— $74.8 million over three years to improve access to justice for Indigenous people and address systemic discrimination and the overrepresentation of Indigenous people in the justice system.

— $13.4 million over five years, with $2.4 million ongoing, to commemorate the history and legacy of residential schools.

— $180.4 million over three years to support student bilingualism across the country.

— $312 million over five years, and $41.4 million ongoing, to implement legislation targeting gun violence, smuggling and trafficking.

— $85.3 million over five years to support independent legal advice and representation for victims of sexual assault, as well as to support pilot projects for victims of intimate partner violence.

— $20.7 million over five years for the RCMP to pursue online child sexual exploitation investigations.

— $40.4 million over five years, and $10 million ongoing, to support up to 25 additional drug treatment courts.

— $75 million over five years, and $13.5 million ongoing, to the RCMP to combat systemic racism through new recruitment and training processes, community engagement and other measures.

— $154.6 million to limit the spread of COVID-19 in federal correctional institutions.

— $5.6 million over five years to commemorate the victims of Ukraine International Airlines PS752 and Ethiopian Airlines Flight 302, including through the development of scholarships.

— Save $1.1 billion over five years, and $222.5 million per year ongoing, by cutting back on government travel.

The budget also commits $34.5 million more to a federal secretariat that is guiding policy work inside the government, and the creation of a national advisory council to highlight needs, concerns and issues in the sector.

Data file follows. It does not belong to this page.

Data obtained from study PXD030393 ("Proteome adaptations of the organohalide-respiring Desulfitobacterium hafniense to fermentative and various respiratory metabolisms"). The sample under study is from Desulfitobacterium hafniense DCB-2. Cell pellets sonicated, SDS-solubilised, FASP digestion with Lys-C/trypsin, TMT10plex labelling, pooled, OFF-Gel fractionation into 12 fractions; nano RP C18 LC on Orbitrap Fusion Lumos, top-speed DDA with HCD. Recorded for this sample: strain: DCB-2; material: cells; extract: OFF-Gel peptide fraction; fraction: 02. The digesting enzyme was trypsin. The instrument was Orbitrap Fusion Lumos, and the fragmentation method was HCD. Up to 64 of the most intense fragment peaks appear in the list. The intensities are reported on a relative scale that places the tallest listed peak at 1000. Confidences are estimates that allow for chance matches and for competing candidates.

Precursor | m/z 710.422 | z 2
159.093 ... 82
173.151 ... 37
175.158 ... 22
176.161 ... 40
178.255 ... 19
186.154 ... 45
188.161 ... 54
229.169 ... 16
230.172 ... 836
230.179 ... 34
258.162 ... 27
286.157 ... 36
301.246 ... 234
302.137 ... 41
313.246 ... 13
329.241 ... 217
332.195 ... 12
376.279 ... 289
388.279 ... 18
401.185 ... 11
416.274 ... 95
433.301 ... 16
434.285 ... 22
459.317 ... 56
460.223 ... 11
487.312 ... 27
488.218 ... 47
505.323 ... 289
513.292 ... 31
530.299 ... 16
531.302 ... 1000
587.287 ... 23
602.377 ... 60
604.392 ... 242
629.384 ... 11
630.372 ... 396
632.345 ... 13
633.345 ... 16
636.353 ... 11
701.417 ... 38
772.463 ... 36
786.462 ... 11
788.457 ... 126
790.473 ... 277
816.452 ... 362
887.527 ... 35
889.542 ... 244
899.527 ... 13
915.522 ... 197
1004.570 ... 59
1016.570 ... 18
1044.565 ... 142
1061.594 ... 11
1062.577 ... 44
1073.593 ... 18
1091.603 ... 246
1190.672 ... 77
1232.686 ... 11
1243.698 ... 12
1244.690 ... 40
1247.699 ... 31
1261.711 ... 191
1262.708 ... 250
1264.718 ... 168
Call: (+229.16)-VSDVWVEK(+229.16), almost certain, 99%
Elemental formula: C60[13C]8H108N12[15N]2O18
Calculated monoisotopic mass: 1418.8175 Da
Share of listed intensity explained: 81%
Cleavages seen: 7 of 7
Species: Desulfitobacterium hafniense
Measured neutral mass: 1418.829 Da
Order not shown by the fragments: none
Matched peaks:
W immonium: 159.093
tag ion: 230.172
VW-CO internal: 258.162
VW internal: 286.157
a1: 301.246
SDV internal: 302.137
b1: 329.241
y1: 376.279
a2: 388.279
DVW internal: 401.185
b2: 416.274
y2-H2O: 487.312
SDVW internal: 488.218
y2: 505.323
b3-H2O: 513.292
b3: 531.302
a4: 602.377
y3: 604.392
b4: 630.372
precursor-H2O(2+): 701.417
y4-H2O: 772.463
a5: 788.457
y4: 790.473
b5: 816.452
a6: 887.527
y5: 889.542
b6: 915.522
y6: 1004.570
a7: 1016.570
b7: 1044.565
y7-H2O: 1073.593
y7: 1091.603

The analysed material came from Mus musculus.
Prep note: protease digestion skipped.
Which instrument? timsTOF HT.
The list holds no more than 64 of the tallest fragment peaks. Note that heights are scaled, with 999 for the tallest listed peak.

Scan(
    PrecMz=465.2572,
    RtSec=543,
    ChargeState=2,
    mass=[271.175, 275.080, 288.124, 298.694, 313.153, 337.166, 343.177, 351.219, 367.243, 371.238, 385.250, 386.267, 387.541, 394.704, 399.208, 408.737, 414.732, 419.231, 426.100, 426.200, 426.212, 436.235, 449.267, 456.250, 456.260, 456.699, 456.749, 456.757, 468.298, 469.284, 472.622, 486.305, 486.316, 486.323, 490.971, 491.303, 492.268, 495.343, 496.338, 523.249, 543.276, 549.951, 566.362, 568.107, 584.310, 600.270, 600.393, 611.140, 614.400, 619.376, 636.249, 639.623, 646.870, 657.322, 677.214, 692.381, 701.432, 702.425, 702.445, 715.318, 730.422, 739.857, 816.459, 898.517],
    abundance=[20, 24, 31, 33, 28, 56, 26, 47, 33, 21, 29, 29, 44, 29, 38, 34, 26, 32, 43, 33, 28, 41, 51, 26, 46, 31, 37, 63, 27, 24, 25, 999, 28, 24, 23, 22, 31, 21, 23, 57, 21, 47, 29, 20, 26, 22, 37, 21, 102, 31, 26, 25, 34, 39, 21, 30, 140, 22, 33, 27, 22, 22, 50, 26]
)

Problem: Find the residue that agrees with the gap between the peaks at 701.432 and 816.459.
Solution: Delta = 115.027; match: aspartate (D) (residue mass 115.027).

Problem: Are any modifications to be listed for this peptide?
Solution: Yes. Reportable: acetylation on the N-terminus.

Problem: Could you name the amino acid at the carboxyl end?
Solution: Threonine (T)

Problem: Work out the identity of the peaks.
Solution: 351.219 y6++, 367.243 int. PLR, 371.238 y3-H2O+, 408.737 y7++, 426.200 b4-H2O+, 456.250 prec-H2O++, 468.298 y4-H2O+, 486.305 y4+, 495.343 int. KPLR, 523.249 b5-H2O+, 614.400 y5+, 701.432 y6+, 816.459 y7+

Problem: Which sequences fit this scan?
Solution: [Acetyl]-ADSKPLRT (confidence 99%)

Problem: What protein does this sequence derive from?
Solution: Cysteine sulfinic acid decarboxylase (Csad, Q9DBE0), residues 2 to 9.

And it also promises legislation by the fall to enshrine the spending into law so it cannot be easily undone or watered down by a change in government or cabinet priorities.

Here are some highlights from her speech, as well as quotes from opposition leaders.

Crisis and recovery

"This budget is about finishing the fight against COVID. It's about healing the economic wounds left by the COVID recession. And it's about creating more jobs and prosperity for Canadians in the days – and decades – to come."

Government spending

"Some will say our sense of urgency is misplaced. Some will say that we are spending too much. To them, I ask this: Did you lose your job during a COVID lockdown? Were you reluctantly let go by your small-business employers, who were like a family to you, but simply could not afford your salary any longer?"

Long-term care

"We have failed so many of those living in long-term care facilities. To them, and to their families, let me say this: I am so sorry. We owe you so much better than this."

Child care

"The closing of our schools and daycares drove women's participation in the labour force down to its lowest level in more than two decades. Early learning and child care has long been a feminist issue; COVID has shown us that it is an urgent economic issue, too."

Environment

"We are at a pivotal moment in the green transformation. We can lead, or we can be left behind. Our government knows that the only choice for Canada is to be in the vanguard."

Economic growth